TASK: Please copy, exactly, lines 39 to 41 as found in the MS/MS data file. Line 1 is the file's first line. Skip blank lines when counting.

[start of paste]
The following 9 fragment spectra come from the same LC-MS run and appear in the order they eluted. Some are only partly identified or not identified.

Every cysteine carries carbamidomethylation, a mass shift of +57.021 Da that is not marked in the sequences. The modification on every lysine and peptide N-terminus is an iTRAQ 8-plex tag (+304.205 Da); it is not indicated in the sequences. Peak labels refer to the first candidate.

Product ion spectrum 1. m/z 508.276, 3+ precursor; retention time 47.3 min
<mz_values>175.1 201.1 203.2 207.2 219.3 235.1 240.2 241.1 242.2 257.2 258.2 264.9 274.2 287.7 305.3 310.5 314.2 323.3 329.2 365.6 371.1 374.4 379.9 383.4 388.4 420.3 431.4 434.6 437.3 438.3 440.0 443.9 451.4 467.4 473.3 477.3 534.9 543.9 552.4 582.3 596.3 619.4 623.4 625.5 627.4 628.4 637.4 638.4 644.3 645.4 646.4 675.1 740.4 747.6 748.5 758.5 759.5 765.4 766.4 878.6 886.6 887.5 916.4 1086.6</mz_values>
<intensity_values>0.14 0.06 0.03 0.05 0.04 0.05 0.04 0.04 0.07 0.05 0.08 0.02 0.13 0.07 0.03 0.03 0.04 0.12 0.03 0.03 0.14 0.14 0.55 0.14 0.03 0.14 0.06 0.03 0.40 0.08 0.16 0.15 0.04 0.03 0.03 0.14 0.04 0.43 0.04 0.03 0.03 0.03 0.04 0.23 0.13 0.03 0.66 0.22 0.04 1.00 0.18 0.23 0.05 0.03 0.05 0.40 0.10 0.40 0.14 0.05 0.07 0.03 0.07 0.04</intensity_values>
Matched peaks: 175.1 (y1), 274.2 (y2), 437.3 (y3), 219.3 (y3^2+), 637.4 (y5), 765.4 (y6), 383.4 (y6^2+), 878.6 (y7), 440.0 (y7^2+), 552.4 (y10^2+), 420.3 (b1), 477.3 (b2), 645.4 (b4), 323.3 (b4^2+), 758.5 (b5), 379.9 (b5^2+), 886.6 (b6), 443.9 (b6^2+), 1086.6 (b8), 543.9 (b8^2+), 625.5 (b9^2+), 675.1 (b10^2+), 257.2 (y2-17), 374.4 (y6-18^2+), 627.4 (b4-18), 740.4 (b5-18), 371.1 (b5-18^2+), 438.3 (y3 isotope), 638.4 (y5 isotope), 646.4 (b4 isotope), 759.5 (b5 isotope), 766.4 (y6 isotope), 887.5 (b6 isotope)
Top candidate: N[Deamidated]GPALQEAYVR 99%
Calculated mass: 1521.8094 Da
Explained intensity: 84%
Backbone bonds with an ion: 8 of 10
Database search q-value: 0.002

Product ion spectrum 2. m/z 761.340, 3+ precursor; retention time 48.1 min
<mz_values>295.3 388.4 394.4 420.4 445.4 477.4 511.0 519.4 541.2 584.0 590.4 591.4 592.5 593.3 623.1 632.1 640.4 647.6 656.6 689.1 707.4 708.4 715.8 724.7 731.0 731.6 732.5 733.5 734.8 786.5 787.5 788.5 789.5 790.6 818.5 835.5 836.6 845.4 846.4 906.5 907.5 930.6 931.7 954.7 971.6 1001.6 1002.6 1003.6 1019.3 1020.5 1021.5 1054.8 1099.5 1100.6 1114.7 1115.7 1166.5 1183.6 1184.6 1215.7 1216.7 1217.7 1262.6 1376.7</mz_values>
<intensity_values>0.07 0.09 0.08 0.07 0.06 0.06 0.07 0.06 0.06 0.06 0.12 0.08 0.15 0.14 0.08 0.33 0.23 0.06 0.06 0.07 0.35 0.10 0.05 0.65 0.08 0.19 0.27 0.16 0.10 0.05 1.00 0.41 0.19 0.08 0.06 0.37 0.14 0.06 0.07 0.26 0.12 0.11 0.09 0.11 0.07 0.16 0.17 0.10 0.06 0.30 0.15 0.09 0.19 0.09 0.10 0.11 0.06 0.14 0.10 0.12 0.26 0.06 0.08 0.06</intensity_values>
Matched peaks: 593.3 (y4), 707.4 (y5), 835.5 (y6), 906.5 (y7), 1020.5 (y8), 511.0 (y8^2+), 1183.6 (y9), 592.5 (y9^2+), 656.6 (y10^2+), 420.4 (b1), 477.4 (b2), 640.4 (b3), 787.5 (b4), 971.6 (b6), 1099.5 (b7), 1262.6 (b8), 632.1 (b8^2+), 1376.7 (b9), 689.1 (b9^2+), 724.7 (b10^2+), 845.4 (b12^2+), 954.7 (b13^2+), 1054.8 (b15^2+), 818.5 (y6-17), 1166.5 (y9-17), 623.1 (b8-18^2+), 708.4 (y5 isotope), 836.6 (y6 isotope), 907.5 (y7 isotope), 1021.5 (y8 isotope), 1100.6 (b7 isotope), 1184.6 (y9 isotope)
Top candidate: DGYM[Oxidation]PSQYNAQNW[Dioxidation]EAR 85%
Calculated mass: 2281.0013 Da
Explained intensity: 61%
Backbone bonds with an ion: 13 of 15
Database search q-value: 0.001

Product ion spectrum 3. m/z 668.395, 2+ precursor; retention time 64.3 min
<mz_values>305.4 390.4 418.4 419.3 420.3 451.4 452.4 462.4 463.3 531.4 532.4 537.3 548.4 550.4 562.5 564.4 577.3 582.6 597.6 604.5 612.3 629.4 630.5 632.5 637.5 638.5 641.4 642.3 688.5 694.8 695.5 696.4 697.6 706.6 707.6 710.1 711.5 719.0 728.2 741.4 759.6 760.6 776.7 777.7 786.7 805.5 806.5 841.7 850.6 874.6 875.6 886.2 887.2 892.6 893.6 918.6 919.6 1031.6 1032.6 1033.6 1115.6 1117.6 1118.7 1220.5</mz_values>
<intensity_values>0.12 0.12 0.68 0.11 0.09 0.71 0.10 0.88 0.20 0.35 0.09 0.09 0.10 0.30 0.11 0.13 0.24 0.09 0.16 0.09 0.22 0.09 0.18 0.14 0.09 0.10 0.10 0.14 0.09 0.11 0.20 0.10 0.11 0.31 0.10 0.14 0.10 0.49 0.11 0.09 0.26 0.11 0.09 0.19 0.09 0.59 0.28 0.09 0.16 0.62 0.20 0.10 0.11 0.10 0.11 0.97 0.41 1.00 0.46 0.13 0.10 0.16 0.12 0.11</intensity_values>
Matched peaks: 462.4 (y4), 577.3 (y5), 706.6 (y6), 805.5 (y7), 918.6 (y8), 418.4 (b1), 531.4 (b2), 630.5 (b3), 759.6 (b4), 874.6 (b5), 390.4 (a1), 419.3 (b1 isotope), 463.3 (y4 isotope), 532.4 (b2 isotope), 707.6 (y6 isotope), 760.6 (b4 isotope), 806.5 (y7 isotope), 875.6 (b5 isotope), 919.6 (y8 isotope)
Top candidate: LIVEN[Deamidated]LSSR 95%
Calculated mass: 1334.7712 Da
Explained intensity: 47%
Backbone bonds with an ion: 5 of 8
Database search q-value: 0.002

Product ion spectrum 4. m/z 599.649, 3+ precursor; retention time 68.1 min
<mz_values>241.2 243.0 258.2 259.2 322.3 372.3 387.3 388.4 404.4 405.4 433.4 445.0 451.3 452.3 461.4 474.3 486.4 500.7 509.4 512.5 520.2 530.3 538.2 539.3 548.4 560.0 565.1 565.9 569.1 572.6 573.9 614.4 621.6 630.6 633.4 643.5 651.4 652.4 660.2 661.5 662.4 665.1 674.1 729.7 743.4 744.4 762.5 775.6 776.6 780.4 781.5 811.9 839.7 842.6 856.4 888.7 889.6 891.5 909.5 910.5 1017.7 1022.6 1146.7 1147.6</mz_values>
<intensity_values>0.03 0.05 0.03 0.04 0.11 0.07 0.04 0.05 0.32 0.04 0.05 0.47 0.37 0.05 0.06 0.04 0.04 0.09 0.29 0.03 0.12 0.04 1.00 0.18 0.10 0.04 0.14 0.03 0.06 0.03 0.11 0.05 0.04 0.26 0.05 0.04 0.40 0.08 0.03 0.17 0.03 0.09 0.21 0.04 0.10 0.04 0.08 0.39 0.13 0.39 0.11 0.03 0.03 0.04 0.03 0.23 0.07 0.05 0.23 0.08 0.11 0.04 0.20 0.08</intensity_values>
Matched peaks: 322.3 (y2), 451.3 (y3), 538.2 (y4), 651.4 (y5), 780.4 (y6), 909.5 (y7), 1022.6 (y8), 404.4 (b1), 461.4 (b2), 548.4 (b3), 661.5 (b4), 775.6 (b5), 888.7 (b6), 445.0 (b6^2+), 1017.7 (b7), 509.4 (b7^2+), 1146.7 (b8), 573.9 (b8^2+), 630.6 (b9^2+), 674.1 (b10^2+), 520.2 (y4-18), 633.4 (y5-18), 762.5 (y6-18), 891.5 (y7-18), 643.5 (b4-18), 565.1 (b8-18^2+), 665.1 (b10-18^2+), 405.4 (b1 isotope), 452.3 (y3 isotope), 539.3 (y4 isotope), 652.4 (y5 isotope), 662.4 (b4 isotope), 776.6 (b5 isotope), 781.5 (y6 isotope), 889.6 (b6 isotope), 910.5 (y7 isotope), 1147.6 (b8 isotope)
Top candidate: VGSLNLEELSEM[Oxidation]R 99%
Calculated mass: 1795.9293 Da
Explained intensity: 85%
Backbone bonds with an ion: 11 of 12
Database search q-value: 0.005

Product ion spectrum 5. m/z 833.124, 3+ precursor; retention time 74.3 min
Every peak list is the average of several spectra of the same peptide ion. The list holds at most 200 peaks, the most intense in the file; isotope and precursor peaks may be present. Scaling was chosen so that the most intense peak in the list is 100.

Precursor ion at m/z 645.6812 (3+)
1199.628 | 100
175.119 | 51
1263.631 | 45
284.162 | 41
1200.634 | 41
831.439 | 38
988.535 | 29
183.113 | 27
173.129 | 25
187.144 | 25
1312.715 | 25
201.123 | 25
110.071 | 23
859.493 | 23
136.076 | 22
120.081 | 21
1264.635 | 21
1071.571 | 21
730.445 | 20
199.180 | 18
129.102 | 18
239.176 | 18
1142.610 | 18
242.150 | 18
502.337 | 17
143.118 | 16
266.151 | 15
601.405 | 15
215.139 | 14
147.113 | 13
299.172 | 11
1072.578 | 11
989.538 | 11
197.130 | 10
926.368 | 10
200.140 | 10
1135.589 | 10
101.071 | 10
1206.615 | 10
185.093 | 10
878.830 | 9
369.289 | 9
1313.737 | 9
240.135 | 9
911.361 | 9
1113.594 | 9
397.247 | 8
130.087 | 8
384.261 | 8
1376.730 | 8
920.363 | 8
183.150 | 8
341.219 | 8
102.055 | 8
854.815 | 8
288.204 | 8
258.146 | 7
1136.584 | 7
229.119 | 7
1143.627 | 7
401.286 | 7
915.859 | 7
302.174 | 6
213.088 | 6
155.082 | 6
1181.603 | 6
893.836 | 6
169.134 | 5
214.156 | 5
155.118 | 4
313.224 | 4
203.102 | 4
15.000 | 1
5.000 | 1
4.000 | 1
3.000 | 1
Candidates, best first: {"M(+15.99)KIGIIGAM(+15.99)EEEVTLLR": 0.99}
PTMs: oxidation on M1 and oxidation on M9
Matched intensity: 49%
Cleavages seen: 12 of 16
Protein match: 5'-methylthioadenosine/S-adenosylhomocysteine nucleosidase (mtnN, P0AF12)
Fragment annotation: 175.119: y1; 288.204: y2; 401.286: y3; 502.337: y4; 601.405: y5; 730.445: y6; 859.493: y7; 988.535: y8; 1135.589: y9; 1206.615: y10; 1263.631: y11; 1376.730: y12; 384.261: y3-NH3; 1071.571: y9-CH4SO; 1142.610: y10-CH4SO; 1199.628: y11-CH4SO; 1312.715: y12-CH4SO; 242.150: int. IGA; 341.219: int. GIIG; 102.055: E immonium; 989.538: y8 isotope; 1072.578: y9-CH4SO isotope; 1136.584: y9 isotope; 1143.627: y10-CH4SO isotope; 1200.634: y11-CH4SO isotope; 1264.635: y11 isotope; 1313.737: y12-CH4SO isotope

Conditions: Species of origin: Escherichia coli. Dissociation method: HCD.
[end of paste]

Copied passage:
Product ion spectrum 5. m/z 833.124, 3+ precursor; retention time 74.3 min
Every peak list is the average of several spectra of the same peptide ion. The list holds at most 200 peaks, the most intense in the file; isotope and precursor peaks may be present. Scaling was chosen so that the most intense peak in the list is 100.

Precursor ion at m/z 645.6812 (3+)